• 2 slices of hard cheese
  • ½ cup of ricotta cheese
  • ¾ cup of yoghurt
  • 1 cup of soy, rice or almond milk
When it comes to looking at packages of food there is a nutrient table on every packet in Australia. If you have ever looked at it, there is a section which specifies the amount of nutrients provided within the product. There are also two columns of numbers, the first is the amount of nutrient in each serve and the second is the amount of nutrient within 100g. When looking at these two columns, it is important to look at the per 100g column and not the per serving column. The per serving column can be misleading as serving sizes between foods and between packets of foods can vary greatly. Sometimes the numbers of the per serving can look really good, but make sure to take note of how big one serving is. For example a serving of Miss Michel's Munchies Nut and Seed crackers, looks a lot better than the per 100g, however when looking at the number of servings in a packet and how big one serving is, it is just 1 cracker to a serve of 41g with 6 servings per packet. However when looking at the per 100g column it is comparable across all products as the amount is the same.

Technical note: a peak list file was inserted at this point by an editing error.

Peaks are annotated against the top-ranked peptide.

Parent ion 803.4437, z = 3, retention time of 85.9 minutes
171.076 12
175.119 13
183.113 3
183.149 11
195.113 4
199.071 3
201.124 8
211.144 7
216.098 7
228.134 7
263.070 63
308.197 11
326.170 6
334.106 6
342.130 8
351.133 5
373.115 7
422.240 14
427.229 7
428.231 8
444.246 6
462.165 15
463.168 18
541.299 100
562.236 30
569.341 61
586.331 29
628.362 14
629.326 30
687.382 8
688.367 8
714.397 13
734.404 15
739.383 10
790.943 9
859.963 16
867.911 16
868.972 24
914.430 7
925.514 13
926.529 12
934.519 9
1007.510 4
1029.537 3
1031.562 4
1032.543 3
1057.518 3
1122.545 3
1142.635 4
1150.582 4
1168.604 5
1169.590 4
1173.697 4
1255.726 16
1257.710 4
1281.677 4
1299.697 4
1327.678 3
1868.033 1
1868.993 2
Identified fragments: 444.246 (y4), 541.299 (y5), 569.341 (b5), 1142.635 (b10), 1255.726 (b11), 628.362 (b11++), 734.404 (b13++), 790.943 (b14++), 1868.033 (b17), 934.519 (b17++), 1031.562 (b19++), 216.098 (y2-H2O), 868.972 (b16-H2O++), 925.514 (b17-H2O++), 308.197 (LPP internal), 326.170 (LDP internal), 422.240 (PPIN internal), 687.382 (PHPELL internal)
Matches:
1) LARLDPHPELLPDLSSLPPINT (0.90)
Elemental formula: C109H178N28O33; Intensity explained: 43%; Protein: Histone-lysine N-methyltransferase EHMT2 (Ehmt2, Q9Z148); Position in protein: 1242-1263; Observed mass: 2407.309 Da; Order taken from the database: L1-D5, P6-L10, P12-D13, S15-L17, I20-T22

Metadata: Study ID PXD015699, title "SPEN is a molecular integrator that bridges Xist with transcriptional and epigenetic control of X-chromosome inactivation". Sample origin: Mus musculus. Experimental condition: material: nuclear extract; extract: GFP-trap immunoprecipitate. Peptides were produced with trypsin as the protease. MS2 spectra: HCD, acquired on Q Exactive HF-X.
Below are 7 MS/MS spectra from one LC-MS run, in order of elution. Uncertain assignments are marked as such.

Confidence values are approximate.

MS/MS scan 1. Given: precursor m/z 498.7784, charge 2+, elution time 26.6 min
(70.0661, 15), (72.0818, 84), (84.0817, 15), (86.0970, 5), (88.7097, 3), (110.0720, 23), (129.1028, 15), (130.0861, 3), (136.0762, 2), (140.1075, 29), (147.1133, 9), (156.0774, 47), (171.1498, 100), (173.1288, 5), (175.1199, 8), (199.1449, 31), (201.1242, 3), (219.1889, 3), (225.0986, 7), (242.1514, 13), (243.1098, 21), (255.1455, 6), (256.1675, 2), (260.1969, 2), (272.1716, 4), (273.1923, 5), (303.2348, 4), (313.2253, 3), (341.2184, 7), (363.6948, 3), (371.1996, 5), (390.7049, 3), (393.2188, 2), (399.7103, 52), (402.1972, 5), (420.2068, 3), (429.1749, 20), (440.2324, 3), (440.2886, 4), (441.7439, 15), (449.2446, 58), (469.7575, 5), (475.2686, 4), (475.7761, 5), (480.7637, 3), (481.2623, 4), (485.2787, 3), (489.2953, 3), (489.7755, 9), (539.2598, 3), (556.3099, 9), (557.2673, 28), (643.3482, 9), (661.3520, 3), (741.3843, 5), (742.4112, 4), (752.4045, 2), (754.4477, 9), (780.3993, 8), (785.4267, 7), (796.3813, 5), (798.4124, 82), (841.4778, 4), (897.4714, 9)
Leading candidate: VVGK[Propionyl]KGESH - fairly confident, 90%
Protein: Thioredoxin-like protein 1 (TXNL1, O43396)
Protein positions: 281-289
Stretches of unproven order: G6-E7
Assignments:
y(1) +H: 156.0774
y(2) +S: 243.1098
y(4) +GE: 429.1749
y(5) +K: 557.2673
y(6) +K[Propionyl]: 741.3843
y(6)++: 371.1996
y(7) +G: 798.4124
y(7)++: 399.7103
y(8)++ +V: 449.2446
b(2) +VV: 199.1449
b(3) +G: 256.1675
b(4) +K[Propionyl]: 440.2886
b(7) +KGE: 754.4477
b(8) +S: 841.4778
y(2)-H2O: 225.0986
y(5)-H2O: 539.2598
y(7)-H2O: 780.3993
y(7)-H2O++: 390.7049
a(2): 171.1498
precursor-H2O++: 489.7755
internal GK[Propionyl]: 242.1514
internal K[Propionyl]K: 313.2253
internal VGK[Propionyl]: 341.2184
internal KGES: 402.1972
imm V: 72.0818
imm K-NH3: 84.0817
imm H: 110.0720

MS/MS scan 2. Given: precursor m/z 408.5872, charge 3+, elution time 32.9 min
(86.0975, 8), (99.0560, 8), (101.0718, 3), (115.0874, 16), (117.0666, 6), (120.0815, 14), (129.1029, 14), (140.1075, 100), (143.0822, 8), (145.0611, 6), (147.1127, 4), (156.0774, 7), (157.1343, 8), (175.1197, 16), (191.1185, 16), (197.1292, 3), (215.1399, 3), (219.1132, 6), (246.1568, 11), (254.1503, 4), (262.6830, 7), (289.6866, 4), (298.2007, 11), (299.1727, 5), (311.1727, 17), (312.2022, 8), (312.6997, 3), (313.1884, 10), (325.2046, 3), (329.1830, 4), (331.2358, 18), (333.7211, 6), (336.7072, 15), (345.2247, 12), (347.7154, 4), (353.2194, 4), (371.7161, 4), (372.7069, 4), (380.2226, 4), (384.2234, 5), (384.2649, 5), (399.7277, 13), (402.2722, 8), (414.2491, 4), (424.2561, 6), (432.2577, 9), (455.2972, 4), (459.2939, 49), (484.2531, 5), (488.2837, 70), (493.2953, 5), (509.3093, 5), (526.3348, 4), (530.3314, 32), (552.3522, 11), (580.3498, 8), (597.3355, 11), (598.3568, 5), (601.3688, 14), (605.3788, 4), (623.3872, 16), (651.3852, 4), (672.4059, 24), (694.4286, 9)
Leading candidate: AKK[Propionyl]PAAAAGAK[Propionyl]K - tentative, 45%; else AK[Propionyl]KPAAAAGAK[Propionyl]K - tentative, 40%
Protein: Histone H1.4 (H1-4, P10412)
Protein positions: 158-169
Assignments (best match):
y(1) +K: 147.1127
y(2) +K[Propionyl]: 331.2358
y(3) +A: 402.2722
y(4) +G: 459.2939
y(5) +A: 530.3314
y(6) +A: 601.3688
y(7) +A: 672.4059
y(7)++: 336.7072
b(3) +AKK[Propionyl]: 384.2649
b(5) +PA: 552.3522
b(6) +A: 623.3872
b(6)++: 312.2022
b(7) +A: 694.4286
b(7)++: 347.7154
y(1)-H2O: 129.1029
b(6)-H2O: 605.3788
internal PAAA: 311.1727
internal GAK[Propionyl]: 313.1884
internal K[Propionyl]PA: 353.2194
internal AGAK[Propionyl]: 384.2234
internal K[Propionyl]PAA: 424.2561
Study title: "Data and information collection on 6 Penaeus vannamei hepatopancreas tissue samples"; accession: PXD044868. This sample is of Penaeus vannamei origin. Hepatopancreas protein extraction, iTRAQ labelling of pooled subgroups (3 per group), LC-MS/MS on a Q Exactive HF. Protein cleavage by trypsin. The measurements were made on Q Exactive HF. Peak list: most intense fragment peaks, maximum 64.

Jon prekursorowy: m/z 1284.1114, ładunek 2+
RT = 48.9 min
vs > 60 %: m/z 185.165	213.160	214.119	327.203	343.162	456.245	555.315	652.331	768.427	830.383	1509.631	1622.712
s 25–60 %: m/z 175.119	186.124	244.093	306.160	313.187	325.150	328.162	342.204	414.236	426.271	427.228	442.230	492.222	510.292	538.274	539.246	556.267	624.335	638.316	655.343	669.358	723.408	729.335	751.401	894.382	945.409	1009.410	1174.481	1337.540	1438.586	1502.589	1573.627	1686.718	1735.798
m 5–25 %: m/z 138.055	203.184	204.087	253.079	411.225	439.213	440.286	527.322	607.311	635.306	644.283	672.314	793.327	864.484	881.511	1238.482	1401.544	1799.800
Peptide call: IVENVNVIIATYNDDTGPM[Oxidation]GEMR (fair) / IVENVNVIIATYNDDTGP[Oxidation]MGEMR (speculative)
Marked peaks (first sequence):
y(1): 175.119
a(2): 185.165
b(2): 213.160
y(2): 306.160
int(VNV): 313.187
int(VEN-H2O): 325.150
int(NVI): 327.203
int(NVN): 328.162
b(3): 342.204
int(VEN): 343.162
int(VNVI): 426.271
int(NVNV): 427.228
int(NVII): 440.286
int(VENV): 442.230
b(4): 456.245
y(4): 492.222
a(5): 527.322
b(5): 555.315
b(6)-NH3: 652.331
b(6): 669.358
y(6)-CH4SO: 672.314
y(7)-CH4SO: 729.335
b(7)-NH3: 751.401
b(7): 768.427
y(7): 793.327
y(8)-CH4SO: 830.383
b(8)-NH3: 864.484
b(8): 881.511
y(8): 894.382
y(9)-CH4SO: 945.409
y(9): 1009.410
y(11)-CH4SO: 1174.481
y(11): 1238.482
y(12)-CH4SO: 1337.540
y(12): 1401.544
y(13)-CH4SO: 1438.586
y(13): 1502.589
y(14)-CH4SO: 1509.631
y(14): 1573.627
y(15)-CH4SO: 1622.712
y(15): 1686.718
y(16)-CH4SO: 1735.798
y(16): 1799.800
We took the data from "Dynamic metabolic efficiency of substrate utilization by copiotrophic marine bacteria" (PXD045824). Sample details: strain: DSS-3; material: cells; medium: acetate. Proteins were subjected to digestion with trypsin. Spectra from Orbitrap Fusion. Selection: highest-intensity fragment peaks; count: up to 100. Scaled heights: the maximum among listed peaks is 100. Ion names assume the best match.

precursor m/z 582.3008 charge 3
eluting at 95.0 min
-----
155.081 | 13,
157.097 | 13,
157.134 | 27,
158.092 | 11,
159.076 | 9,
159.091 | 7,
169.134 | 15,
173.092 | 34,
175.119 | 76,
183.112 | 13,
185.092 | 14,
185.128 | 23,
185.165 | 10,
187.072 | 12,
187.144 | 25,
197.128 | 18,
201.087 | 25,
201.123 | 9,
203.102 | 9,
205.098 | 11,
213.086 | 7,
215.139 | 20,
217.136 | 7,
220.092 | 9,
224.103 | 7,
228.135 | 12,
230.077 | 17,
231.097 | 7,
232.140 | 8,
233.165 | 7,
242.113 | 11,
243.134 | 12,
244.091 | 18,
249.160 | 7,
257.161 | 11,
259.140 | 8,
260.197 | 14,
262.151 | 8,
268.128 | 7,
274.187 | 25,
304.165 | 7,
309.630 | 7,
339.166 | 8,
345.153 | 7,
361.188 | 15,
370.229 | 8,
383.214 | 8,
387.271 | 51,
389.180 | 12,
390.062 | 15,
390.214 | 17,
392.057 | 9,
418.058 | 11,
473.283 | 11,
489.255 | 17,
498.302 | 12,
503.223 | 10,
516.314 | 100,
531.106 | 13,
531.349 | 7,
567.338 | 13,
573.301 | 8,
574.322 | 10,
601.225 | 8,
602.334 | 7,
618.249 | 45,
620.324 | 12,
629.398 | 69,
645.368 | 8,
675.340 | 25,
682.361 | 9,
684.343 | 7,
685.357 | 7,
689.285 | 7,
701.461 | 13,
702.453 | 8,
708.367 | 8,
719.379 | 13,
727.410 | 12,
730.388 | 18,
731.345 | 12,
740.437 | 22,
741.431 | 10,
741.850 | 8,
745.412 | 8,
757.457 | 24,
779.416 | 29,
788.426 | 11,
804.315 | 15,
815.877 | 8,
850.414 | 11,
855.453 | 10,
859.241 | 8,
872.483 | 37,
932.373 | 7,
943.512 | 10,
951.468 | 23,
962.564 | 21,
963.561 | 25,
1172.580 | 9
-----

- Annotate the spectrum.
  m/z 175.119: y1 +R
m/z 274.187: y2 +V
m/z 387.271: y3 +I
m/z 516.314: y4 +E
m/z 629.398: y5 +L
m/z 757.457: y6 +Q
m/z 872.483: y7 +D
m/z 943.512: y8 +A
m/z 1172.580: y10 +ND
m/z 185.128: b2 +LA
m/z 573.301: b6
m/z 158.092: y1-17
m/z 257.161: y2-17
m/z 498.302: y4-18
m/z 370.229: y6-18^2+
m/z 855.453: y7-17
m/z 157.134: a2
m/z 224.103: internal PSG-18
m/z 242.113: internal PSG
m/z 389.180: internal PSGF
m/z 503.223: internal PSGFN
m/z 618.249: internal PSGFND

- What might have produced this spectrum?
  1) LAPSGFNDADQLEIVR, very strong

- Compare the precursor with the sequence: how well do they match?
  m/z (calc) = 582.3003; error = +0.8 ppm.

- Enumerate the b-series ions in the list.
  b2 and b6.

Now the basics of what is nutrition and what should be consumed have been covered, lets look at incorporating this information into a daily meal such as breakfast. Breakfast can set you up for the day, providing energy and nutrients. Many people chose not to eat breakfast and skip it until later, and depending on when and what you chose to eat for your first meal this is ok. The main thing is to be aware of what your body needs and when it needs it. If you are running a marathon that day it is important to eat, if there is a busy day at work which will require a lot of concentration it is important to eat. If you are having an easy going morning and are planning on having a big lunch then its ok to wait. What ever the situation is, just listen to your body!

There are diets which restrict the time of which food is consumed, and there is a lot of research to support this style of eating. For more information on time restricted feeding check out our blog on 'Intermittent fasting'.

Whether your breakfast is just toast and peanut butter or eggs and sausage, try to include some grains and protein, these provide long lasting, slow release energy.

Some Quick Easy Breakfast Ideas

#1 Wholesome Eggs on Toast